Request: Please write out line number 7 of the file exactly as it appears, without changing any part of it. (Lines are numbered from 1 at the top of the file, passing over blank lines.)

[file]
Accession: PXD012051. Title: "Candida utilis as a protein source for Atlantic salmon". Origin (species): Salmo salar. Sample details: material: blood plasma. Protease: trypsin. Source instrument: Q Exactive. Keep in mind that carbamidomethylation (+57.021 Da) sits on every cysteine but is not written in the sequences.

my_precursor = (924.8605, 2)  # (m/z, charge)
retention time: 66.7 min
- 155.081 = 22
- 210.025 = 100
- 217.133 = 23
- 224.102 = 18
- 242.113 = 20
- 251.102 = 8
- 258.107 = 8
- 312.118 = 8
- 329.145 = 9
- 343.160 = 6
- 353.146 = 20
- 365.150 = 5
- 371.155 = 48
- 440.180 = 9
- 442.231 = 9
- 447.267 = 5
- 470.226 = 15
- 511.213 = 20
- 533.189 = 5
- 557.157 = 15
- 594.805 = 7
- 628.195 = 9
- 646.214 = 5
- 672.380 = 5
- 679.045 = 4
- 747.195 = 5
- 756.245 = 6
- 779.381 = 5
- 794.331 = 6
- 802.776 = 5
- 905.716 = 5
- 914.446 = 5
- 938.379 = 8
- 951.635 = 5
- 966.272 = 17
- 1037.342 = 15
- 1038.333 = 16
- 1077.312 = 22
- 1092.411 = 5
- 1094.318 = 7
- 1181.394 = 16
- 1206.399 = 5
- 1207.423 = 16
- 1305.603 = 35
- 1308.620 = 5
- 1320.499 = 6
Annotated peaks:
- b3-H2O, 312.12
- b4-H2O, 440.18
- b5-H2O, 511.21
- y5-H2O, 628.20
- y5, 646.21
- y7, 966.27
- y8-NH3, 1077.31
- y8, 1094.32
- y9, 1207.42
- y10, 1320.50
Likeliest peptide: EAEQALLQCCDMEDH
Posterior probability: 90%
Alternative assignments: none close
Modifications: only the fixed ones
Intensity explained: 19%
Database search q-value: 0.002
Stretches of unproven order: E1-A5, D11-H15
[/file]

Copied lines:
- 224.102 = 18